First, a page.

• Knowledge of principles, methods, and procedures for diagnosis, treatment, and rehabilitation of physical and mental dysfunctions, and for career counseling and guidance.
  • Education and Training
  • Knowledge of principles and methods for curriculum and training design, teaching and instruction for individuals and groups, and the measurement of training effects.
  • Psychology
  • Knowledge of human behavior and performance; individual differences in ability, personality, and interests; learning and motivation; psychological research methods; and the assessment and treatment of behavioral and affective disorders.
  • Customer and Personal Service
  • Knowledge of principles and processes for providing customer and personal services. This includes customer needs assessment, meeting quality standards for services, and evaluation of customer satisfaction.
  • Administration and Management
  • Knowledge of business and management principles involved in strategic planning, resource allocation, human resources modeling, leadership technique, production methods, and coordination of people and resources.
  • Chemistry
  • Knowledge of the chemical composition, structure, and properties of substances and of the chemical processes and transformations that they undergo. This includes uses of chemicals and their interactions, danger signs, production techniques, and disposal methods.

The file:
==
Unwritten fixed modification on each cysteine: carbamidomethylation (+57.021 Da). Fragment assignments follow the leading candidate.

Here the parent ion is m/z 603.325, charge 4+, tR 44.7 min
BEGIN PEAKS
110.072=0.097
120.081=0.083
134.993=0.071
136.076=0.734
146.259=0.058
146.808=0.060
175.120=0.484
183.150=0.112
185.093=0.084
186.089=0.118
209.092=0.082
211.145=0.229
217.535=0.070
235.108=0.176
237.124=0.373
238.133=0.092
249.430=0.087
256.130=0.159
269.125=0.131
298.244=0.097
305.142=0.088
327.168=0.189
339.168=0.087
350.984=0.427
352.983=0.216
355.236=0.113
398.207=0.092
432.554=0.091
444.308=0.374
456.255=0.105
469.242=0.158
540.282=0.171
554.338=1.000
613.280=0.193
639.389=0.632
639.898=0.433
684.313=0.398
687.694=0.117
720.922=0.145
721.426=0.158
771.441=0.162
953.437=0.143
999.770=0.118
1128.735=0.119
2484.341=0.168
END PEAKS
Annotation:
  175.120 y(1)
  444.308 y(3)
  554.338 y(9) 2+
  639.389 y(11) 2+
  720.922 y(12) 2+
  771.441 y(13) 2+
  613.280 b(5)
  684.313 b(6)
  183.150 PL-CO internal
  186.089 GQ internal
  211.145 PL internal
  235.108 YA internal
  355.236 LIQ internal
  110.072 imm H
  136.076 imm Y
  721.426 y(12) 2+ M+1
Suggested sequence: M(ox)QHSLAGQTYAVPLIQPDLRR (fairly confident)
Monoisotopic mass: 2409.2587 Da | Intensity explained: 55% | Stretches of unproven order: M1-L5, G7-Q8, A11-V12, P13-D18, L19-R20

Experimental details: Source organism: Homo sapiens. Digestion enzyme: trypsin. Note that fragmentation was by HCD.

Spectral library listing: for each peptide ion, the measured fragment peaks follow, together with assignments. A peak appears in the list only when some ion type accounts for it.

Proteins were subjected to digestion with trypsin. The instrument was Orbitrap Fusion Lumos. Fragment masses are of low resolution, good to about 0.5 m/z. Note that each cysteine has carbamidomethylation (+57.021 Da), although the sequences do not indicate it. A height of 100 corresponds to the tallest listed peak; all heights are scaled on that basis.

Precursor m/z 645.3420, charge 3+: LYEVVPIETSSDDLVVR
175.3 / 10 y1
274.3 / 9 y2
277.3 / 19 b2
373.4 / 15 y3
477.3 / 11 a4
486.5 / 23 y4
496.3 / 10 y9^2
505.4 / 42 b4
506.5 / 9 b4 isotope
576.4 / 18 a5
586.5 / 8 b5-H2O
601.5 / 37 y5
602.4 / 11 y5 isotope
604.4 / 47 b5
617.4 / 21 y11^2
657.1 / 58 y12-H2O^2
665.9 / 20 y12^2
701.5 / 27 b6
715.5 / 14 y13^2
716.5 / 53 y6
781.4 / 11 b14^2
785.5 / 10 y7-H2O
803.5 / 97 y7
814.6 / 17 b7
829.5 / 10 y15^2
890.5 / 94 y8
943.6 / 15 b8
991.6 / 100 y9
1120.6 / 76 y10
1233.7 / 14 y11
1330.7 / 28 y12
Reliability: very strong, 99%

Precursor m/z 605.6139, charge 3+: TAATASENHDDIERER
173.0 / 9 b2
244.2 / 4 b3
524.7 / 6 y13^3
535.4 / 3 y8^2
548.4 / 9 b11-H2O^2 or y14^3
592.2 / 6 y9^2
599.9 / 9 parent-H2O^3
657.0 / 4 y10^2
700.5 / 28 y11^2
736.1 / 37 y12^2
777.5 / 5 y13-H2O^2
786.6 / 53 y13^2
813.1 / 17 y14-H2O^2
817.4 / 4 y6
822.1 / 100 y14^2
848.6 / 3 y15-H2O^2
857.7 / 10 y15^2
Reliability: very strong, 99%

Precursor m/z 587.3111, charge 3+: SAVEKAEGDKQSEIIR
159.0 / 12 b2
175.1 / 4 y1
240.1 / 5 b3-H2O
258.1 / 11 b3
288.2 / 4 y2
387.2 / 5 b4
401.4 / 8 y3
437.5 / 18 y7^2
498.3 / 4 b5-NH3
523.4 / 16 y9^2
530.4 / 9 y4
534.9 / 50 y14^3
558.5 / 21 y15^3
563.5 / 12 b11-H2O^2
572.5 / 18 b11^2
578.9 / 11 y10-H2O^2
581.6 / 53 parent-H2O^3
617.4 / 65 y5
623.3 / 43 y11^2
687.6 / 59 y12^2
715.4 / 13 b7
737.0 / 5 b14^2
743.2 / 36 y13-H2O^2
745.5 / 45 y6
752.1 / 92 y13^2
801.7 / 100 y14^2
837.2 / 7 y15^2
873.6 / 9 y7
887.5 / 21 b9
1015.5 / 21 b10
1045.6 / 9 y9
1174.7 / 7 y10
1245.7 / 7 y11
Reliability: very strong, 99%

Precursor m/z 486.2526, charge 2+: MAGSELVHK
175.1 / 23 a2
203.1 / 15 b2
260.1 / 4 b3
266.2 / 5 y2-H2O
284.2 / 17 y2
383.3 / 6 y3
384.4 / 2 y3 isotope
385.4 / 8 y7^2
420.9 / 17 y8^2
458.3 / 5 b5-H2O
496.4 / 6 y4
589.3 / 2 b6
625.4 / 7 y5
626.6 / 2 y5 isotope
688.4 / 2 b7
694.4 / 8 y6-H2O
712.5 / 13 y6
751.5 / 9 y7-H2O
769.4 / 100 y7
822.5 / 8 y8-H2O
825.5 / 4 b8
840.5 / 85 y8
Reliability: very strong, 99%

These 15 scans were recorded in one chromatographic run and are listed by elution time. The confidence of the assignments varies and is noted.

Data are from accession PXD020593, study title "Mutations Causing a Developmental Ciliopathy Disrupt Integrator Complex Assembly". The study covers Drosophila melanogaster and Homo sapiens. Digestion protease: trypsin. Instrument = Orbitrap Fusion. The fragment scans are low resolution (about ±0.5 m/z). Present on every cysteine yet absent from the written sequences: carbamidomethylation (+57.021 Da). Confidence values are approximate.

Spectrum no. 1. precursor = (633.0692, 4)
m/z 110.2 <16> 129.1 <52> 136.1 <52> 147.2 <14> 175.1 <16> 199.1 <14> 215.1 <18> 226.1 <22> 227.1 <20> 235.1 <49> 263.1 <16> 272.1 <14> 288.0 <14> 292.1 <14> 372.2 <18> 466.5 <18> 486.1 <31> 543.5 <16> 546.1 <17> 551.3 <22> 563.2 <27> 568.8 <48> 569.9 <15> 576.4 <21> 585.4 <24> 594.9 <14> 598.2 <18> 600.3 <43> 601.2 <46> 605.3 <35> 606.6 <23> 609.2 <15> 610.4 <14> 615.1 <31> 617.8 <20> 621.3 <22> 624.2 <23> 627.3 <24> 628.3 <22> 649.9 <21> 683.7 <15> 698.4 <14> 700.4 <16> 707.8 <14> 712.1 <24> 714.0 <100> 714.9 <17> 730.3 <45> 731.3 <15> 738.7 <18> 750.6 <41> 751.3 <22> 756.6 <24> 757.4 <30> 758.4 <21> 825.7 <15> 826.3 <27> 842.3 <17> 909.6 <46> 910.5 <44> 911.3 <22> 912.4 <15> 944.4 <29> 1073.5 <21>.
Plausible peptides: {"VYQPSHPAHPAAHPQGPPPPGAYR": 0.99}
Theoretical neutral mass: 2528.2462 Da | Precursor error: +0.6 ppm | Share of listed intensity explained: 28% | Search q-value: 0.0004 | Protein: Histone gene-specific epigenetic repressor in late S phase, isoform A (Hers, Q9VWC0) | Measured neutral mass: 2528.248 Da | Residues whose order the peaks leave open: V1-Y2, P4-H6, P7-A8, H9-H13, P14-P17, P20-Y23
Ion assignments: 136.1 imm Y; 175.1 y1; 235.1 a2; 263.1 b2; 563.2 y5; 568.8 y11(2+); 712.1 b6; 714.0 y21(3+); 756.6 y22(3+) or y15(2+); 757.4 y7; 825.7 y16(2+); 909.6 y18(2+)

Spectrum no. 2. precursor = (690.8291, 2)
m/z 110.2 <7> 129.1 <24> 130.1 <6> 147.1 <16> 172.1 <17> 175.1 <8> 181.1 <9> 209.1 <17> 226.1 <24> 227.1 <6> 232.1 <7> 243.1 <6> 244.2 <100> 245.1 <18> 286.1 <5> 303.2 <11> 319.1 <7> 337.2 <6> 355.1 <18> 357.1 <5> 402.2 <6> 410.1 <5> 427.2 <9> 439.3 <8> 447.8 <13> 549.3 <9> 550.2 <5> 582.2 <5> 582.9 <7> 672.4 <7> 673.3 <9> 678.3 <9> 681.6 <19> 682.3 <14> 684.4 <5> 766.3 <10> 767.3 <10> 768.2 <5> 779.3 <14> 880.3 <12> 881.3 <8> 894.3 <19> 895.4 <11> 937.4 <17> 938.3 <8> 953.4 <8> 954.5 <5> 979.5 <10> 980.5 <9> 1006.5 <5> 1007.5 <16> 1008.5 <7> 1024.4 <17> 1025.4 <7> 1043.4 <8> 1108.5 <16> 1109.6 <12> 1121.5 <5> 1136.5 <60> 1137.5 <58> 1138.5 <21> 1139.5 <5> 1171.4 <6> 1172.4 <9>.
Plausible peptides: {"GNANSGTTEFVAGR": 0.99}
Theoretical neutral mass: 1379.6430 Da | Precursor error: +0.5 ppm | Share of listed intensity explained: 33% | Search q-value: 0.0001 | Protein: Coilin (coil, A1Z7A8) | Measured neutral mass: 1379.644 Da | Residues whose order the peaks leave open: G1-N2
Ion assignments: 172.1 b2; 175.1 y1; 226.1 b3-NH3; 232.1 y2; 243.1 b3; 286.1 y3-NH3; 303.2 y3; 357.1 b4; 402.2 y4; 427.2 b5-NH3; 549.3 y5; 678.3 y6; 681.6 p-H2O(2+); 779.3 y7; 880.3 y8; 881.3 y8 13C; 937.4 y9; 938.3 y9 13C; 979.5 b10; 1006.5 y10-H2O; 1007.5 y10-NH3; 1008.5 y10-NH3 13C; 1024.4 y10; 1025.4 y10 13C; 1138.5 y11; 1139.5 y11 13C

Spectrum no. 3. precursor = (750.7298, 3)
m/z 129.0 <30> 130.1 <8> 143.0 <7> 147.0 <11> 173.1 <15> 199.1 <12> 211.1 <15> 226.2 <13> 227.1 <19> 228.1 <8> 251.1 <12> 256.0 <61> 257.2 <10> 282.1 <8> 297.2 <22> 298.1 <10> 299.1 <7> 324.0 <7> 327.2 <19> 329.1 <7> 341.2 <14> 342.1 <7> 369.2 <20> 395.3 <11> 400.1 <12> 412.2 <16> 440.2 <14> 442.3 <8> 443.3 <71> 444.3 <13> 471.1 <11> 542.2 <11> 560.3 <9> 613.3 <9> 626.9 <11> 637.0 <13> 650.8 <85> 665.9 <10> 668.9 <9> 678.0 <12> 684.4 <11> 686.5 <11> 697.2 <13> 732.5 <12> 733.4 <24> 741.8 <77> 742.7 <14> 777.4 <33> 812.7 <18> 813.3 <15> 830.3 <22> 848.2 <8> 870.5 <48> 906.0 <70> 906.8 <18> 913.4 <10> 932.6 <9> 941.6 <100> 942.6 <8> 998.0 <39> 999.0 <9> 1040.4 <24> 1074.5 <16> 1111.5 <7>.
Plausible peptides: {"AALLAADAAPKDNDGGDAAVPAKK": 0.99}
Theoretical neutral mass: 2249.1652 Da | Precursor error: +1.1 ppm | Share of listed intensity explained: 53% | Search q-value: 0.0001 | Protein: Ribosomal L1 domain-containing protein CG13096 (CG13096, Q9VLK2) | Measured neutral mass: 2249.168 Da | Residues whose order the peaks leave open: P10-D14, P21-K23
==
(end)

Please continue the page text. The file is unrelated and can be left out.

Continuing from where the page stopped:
• Mathematics
  • Knowledge of arithmetic, algebra, geometry, calculus, statistics, and their applications.

Skills

  • Speaking
  • Talking to others to convey information effectively.
  • Active Listening
  • Giving full attention to what other people are saying, taking time to understand the points being made, asking questions as appropriate, and not interrupting at inappropriate times.
  • Science
  • Using scientific rules and methods to solve problems.
  • Complex Problem Solving
  • Identifying complex problems and reviewing related information to develop and evaluate options and implement solutions.
  • Judgment and Decision Making
  • Considering the relative costs and benefits of potential actions to choose the most appropriate one.